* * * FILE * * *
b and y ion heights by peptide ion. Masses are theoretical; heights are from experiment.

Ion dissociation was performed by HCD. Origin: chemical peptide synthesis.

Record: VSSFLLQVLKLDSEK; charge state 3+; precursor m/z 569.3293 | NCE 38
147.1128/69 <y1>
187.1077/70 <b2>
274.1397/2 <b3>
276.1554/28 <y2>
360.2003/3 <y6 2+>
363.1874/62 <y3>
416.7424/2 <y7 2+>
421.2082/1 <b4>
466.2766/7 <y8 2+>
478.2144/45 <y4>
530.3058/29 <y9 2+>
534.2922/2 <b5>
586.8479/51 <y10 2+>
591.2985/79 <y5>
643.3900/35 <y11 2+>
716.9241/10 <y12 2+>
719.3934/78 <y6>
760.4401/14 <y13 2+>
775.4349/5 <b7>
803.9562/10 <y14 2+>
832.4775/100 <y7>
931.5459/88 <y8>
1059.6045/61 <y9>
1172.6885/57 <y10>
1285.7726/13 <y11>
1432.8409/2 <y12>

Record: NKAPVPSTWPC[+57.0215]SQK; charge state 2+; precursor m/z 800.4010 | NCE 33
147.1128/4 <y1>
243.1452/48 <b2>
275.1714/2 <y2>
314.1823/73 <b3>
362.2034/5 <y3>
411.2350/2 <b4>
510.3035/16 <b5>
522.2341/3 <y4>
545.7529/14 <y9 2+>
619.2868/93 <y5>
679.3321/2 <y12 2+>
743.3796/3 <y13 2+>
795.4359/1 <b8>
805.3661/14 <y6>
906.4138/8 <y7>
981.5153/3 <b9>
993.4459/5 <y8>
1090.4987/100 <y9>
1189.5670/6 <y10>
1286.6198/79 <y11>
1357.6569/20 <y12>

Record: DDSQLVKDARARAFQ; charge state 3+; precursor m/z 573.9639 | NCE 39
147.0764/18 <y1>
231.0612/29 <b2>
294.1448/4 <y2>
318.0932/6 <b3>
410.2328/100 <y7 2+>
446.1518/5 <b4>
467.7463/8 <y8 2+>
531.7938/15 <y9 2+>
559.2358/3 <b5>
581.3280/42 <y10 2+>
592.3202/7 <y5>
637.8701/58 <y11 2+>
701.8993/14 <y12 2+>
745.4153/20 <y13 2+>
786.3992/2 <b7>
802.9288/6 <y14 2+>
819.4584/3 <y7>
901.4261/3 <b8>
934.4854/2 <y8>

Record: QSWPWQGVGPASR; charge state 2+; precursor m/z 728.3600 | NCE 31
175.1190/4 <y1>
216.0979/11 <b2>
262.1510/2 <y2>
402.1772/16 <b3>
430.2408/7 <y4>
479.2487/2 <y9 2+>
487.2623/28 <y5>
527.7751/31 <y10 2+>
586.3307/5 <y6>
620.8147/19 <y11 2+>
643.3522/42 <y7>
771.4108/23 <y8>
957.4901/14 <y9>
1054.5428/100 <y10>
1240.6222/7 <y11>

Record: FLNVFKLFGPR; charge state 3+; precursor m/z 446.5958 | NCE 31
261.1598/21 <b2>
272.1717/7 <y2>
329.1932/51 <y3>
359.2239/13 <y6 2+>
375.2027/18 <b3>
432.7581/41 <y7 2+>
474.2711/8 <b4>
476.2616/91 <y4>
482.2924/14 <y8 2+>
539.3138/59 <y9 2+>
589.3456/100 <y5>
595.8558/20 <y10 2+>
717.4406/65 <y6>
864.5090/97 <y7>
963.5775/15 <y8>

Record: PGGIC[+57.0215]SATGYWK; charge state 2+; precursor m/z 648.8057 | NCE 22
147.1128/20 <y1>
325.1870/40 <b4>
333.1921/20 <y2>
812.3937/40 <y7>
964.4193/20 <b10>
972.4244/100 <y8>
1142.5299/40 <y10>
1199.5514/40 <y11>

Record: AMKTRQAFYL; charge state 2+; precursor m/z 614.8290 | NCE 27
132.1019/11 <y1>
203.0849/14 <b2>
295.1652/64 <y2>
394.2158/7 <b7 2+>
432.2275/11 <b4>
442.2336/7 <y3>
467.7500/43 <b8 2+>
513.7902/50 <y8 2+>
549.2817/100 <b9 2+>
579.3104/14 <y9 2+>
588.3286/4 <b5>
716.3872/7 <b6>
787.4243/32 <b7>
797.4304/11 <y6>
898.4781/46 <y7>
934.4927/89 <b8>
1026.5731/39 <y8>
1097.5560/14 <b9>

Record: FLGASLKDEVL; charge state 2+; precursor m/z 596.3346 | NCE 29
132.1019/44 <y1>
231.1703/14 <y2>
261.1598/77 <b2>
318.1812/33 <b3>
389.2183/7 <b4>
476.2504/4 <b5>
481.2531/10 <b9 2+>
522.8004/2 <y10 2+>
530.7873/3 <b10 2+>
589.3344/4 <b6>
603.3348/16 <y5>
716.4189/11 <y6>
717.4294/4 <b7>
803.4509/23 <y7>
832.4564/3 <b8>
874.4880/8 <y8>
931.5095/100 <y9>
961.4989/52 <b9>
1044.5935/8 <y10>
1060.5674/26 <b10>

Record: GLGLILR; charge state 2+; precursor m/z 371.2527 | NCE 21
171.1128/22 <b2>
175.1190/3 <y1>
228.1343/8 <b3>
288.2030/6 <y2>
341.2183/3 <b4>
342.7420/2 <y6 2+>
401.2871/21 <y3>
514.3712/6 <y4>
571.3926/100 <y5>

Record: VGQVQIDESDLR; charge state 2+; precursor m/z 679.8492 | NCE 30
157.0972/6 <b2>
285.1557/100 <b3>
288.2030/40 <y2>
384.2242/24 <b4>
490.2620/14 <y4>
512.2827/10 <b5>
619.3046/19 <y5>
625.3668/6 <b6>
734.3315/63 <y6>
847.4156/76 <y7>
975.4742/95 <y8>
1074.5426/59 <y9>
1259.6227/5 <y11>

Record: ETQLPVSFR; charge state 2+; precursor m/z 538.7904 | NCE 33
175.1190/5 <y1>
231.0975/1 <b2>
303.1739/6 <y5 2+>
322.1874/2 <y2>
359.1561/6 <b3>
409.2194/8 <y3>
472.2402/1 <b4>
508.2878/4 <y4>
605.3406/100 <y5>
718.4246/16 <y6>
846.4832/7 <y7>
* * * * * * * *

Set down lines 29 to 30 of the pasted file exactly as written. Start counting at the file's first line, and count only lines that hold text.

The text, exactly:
1432.8409/2 <y12>

Record: NKAPVPSTWPC[+57.0215]SQK; charge state 2+; precursor m/z 800.4010 | NCE 33